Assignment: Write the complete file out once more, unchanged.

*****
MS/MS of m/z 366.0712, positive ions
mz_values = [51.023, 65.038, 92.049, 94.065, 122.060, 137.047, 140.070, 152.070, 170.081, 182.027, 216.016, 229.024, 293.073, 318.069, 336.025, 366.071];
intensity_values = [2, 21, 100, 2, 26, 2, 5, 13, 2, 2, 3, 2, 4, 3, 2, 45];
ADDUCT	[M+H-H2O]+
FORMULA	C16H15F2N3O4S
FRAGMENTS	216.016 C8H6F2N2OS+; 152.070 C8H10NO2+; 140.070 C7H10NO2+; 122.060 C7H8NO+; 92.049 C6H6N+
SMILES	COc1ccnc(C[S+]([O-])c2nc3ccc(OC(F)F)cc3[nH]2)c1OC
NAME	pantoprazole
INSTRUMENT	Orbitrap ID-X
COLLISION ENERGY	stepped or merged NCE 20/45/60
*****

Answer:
MS/MS of m/z 366.0712, positive ions
mz_values = [51.023, 65.038, 92.049, 94.065, 122.060, 137.047, 140.070, 152.070, 170.081, 182.027, 216.016, 229.024, 293.073, 318.069, 336.025, 366.071];
intensity_values = [2, 21, 100, 2, 26, 2, 5, 13, 2, 2, 3, 2, 4, 3, 2, 45];
ADDUCT	[M+H-H2O]+
FORMULA	C16H15F2N3O4S
FRAGMENTS	216.016 C8H6F2N2OS+; 152.070 C8H10NO2+; 140.070 C7H10NO2+; 122.060 C7H8NO+; 92.049 C6H6N+
SMILES	COc1ccnc(C[S+]([O-])c2nc3ccc(OC(F)F)cc3[nH]2)c1OC
NAME	pantoprazole
INSTRUMENT	Orbitrap ID-X
COLLISION ENERGY	stepped or merged NCE 20/45/60